1. Mirrorless cameras with good EVF’s and indications in the viewfinder are helpful at knowing when the highlights are too bright.  However, this does not fix the problem.  It tells you to turn down the exposure, but then you can plug your shadows.  Or if you don’t plug your shadows, you darken them.  And when you turn up your shadows in post it increases noise.
  2. Film tends to work better than digital in situations where you have very bright highlights and lots of contrast.  At least film with lots of dynamic range does.

Thats it for now.  Time to go shoot some film in the classic western town of Medora with classic old SLR.

iPhone 7 Plus Camera Plagued By Poor Connectivity Choices

As I wrote two posts ago, I think the iPhone 7 plus has a brilliant camera for a cell phone.  I have taken many very good still and videos with it.  But even though you can capture very good shots and video it is a general pain in the ass to put them in an organized file system. When you turn on the Apple auto upload (which you really have to do to get the camera to work well) it sends photos to your other IOS devices and your iCloud photos automatically if you are connected to wifi.  If you are traveling and only have access to mobile data, too bad.  Apple waits till you connect to wifi.

But lets say you do connect your phone to wifi and the pictures auto go to the Apple pictures app in iCloud.  If you only want to use the Apple photo app to adjust pictures than you are set.  That is unless you want to have a regular file system like almost every good photographer does.  Then you have to export from the Apple app to your file system.  Or you can use the hard to find “Apple image capture app” and download by wire to your computer.  Apple’s photo app stores copies of your photos in places it is almost impossible to find.  And all of this works best if you have a Mac.  If you have a Windows computer, well then you have to wait for your photos to go to iCloud and then you can download them to your computer.  If you are not on wifi then you won’t be doing this until you are.  Supposedly there is a way to download photos from your iPhone to a Windows computer.  There used to be as I did it.  But sometime in the recent past that ability was deleted.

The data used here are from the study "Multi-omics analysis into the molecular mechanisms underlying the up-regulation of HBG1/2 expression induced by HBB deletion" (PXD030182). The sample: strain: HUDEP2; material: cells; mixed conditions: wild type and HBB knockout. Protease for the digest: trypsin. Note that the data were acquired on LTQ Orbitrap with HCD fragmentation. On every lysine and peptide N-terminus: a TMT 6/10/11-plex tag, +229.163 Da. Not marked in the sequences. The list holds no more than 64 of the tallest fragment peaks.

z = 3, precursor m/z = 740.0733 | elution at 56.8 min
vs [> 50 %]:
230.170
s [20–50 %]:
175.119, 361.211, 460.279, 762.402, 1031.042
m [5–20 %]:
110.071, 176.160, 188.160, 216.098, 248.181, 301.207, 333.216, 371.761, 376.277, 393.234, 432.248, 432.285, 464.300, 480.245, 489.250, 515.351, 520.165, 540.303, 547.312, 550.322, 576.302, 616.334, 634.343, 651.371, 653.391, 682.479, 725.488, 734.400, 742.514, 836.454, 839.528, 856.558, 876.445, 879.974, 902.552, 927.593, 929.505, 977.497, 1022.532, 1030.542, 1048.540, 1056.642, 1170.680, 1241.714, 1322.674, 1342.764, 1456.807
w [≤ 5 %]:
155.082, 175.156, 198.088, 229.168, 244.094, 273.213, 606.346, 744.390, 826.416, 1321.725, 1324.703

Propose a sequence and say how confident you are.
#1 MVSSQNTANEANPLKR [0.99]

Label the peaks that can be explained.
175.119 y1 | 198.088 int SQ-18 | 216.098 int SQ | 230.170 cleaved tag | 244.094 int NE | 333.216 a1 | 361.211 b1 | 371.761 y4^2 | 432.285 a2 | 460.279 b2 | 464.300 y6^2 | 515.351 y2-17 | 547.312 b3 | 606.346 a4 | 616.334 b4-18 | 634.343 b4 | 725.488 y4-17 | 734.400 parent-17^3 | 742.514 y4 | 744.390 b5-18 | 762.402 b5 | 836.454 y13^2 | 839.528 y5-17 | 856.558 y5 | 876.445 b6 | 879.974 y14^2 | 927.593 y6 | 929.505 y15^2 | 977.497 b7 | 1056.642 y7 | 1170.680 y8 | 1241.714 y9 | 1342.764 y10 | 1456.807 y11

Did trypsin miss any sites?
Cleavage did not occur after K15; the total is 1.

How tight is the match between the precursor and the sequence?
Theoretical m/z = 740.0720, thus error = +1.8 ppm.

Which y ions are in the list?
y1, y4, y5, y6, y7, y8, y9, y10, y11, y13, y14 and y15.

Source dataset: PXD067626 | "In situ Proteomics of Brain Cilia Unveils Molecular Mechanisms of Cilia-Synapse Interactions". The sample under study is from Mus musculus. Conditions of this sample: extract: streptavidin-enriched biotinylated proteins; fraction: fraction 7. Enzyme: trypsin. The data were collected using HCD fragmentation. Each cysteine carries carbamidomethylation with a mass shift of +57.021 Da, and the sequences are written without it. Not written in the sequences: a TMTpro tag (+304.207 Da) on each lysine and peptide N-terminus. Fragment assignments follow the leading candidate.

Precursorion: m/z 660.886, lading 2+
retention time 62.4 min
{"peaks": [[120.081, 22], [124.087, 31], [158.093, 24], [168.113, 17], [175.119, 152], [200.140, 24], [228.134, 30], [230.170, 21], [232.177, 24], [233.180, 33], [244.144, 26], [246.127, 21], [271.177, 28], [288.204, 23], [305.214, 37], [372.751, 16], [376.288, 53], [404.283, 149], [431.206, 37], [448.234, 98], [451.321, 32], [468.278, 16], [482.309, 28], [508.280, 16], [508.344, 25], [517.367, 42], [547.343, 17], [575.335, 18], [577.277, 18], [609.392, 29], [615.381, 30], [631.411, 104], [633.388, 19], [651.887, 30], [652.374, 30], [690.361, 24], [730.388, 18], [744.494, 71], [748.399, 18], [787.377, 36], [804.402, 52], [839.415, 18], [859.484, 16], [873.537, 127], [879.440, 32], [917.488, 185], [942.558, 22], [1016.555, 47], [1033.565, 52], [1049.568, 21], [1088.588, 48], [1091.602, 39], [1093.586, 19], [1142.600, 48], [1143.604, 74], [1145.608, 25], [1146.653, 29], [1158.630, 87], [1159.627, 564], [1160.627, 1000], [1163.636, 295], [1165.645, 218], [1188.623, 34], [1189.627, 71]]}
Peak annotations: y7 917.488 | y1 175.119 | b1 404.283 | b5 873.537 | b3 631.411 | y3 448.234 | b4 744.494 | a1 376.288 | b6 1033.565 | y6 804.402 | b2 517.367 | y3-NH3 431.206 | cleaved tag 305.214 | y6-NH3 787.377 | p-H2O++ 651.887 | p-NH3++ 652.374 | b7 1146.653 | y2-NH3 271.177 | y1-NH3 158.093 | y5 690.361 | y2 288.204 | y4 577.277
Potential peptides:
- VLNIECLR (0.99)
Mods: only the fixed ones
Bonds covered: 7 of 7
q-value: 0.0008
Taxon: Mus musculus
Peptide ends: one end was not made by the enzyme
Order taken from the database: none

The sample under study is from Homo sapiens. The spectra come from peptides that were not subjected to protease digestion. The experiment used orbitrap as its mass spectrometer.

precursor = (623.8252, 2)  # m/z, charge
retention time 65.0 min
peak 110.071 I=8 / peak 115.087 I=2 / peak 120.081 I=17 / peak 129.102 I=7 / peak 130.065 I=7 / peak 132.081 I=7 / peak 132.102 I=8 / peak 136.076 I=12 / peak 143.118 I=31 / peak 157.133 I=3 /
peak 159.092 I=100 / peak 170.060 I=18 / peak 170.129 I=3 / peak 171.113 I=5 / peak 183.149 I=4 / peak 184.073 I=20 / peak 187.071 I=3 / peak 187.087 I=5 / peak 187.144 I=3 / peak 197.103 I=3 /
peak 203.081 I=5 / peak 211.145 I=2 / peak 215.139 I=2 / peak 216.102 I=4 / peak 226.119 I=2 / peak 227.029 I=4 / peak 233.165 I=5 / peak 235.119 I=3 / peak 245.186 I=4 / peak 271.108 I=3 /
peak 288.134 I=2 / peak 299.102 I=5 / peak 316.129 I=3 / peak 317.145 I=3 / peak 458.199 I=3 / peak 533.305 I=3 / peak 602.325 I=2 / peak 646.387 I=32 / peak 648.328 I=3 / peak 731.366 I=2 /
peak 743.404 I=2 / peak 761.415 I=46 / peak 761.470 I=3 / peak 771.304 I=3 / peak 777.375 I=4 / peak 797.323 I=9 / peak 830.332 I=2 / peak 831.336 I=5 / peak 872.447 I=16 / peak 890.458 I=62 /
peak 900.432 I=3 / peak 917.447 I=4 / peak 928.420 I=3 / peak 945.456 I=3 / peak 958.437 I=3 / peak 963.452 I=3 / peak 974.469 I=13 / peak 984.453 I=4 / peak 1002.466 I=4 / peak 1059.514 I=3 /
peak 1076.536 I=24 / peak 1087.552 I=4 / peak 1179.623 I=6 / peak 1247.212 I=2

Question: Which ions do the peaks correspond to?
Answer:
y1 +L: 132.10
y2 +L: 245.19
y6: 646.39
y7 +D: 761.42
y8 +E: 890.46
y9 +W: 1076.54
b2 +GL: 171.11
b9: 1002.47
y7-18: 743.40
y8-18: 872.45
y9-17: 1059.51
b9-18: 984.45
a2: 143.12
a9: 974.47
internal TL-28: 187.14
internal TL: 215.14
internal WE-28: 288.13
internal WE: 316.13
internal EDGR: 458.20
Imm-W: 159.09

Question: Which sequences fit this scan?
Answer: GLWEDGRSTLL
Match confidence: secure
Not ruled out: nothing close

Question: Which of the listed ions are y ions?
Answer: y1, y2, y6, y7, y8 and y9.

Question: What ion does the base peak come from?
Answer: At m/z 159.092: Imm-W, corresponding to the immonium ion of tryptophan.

Or lets say you want to take a raw photo.  Well you have to use Lightroom or some other app that has raw ability.  To do this though you need Lightroom mobile.  And to get the Lightroom mobile camera pictures to your computer or say an iPad you have to use a wireless connection.  I have found no way to take Lightroom photos off an iPhone with a wire.  It is true you can move the Lightroom photo to the camera roll and then use Apple image capture to remove photos by wire.  But your raw pictures are converted to jpeg when you do that.  And lets say you want to move your camera roll photos to Lightroom mobile on your phone to edit or download pictures wirelessly when you don’t have wifi, well then you will end up with a giant Lightroom mobile file on your computer.  Mine got to 16 gigs before I shut it down.

Confused yet?  So while the iPhone 7 plus has a brilliant camera it is hard to live with in practice if you want to carefully file your pictures and videos, or edit them with Lightroom.  This problem could easily be solved by Apple if they made their phones like most Android phones where you just plugged them into your computer and moved the pictures off.  Easy peasy.  But I think Apple is too busy designing the next iPhone to make these kinds of changes that people like me want.  So once more, I do love the Apple iPhone 7 plus camera, but do not like (hate) the complex “Kafka-like” crap you have to go through to get the files off.

A few days ago I bought a Sony compact camera DSC-HX80, for the sole purpose of not having to putz with this issue.  So far my $400 Sony takes pictures that are a bit better than what you can get from the iPhone.  It has a zoom lens that goes from 24mm – 720mm.  It is astonishing how good the pictures come out using 720mm.  It has a lot of the same adjustments my Nikon DSLR has, meaning, it is much more adjustable than the standard Apple camera app.  And it even has a viewfinder.  Taking photos off the Sony is exactly like what you do on my Nikon DSLR, meaning very easy, and it fits with my file system.  I do not intend to not use the camera in the iPhone, but I do intend to use it a lot less.

Below are a few test shots from the Sony.  BTW the Sony has really good color rendition.

DSC00051

DSC00035

The shot below is my first telephoto test shot.  This is amazingly good for how far away these kids were.  It froze the action and this was hand held!  You could never ever get a shot this good out of the iPhone 7 plus.

DSC00019